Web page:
AI4Legs 2023: AI for Legislation

Join with 19th International Conference on Artificial Intelligence and Law - ICAIL 2023

  • Date: 23 JUNE 2023  from 9:00 to 18:00

  • Event location: Braga, Portugal


Can the Law be written by GPT-4?[1] Can the members of the parliament use ChatGPT for improving their knowledge of the society needs? Can the Law be converted into programming code using AI/ML and logic formulae without losing legal theory principles, legal linguistic expressivity, and Constitutional principles? Can the digital format of Law be equally valid and considered a legitimate Legal Source, and under which conditions? Can a whole Legal System –including its diachronic dimension – be managed in a digital manner by using knowledge Graphs, Semantic Web techniques, Legal ontologies, Logic theory? Can a such translation be made automatically executable using Smart Contracts and immediately enforceable? How to render the “Law as Code” to the common citizen in a simple, yet transparent and accountable manner? Can an explicit normative statement be expressed natively in code or in non-linguistic signs (e.g., icons)? Which principles are necessary in order to not compress the Rule of Law and Democratic principles? What new legal theory is needed for a deep digital transformation of the legislative process that produces a digital format of Law with an innovative generative and constitutive modality instead of converting text (logos) into code? How to produce Law in non-textual norms while preserving normativity? How to improve the legislative process using AI/ML for better regulation?[2]


This workshop would like to discuss these challenging questions with interdisciplinary instruments coming from philosophy of law, Constitutional law, legal informatics including AI&Law, computational linguistics, computer science, HCI and Legal design. We intend also to discuss the state of the art of the most advanced applications of AI in support of the better regulation, law-making system, aims to find answers to these questions using.


 [1] Bommarito, Michael James and Katz, Daniel Martin, GPT Takes the Bar Exam (December 29, 2022). Available at SSRN: or

[2] Palmirani, M., Vitali, F., Van Puymbroeck, W., and Nubla Durango, F. (2022). Legal Drafting in the Era of Artificial Intelligence and Digitisation. European Commission.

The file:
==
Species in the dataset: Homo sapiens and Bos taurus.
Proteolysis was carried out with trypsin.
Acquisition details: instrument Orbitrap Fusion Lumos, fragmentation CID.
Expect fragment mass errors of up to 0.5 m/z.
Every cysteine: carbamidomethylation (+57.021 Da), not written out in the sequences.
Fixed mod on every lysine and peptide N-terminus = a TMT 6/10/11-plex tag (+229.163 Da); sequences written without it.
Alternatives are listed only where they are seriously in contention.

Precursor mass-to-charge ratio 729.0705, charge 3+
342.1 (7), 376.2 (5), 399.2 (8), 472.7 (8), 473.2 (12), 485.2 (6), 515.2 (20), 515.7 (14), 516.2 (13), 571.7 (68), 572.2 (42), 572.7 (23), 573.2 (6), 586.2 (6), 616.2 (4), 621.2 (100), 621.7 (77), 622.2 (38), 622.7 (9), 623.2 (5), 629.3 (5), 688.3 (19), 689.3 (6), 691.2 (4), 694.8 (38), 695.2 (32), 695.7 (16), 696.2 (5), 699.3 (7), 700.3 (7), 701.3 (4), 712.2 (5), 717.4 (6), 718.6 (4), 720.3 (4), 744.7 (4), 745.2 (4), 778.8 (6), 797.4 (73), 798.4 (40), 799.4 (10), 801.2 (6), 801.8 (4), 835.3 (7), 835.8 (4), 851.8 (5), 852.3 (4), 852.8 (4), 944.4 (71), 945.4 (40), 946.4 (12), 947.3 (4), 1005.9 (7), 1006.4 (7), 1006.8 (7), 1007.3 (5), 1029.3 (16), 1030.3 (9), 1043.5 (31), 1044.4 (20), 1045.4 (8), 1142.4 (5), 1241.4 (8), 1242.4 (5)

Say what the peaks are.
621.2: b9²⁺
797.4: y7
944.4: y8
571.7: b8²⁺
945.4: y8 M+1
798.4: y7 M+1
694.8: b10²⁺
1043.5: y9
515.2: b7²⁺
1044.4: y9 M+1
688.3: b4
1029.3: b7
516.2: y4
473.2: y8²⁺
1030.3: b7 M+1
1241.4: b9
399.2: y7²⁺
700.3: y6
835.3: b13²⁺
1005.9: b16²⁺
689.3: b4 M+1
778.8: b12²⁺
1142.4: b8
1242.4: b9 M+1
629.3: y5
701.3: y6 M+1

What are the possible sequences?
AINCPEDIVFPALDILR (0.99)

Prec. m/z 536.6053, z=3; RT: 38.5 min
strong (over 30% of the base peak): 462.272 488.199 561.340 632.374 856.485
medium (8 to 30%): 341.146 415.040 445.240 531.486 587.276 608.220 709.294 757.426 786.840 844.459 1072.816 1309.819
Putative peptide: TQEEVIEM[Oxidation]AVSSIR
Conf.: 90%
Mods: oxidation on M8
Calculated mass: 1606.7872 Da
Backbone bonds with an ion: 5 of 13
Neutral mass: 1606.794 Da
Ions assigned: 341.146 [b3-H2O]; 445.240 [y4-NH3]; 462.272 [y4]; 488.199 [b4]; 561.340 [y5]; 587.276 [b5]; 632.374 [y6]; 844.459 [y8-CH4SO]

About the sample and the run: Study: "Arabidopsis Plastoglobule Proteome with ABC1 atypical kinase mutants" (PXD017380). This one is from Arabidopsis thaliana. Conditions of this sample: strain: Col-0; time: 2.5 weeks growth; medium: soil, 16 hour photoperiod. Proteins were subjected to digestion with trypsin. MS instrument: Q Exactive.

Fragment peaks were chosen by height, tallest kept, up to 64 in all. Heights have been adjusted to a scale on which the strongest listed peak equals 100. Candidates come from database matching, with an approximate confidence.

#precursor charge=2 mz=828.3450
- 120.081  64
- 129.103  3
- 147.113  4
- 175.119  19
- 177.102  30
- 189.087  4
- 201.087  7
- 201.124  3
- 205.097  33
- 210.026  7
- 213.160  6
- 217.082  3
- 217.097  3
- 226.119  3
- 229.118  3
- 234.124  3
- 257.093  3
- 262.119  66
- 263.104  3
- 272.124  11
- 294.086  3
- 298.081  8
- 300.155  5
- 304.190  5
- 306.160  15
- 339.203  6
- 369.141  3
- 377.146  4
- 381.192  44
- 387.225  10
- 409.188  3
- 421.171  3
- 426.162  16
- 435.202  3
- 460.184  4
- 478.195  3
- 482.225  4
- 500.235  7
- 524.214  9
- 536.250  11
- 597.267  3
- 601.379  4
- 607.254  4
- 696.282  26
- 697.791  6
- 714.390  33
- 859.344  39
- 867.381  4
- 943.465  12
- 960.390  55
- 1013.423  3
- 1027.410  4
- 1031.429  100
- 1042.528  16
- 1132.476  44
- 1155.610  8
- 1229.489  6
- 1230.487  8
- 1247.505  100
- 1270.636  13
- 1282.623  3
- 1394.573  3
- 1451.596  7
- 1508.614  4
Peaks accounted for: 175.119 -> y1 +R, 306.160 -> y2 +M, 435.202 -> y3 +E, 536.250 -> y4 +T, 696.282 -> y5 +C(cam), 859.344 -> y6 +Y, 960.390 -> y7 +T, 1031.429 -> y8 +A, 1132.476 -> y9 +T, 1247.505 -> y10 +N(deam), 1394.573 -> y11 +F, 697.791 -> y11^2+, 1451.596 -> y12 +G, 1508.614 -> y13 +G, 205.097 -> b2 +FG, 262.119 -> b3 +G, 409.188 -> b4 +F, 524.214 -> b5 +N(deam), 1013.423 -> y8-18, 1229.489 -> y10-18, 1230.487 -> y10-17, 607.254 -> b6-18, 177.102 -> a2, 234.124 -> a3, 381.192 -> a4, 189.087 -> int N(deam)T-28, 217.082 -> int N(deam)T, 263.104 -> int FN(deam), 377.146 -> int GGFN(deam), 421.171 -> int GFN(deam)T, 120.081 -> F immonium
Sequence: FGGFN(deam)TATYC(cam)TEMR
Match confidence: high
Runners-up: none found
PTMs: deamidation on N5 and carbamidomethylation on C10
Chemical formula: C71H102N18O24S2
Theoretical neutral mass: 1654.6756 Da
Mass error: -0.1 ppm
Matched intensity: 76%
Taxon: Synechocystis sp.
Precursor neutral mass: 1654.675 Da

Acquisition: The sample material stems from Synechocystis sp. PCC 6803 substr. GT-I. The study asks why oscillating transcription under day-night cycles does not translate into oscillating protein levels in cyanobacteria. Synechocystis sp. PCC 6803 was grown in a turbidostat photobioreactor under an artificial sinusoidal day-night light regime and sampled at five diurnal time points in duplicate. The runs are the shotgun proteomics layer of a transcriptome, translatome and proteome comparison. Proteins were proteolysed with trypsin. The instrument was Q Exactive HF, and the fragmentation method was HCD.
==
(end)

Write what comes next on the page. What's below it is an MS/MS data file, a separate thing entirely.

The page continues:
Key issues

During the COVID-19 emergency we were confronted with a flooding of regulations enacted by many Governments in order to manage the pandemic event, often followed by a sequence of amendments according to the evolution of the situation (in Italy, the Government and the Parliament approved approximately 300 regulations with different hierarchical levels, the EU institutions emitted 77 legislative documents, the Government of New Zealand[3] started “Using Rules as Code during COVID-19”[4]). We assist the same legislative phenomena in the current energy crises where data are leading the political decisions and a quick response by the legislative bodies is fundamental.


Four urgent requirements were stressed and remarked by the current democracies during emergency crises (e.g., energy crises, Ukraine war, immigrant policy):

1) to manage the digital legislative norms (especially in emergency status) in the light of the democratic and constitutional principles with particular attention to legitimacy, transparency, accessibility, accountability, timing;

2) to have digital modelling of the norms capable to quickly interact with digital society, institutions and informatics system artefacts (e.g., IoT fitness token, health informatic systems, apps for contact tracing, etc.);

3) to enforce executable legal norms with legal effects and to measure the effectiveness in order to react and change rapidly direction in case of evolution of the society;

4) to explain the law-making process in transparent way to the citizens and to permit effective and digital eParticipation by the stakeholders.


In all these cases the use of AI in the legislative process could provide great benefits in the correct theoretical framework in the ex-ante approach, in order to introduce the AI during the legislative process and not limited to the legal document modelling ex-post.







• Fundamental legal concepts and principles concerning the eLegislation

• Theory of law and ICT in the legislative process

• Legal XML and XML Rules for the legislative process

• Generative AI in the legislative process

• AI/ML for Legislative Process

• Government Linked Open Data (GLOD)

• Legal ontologies and legal knowledge graphs for better regulation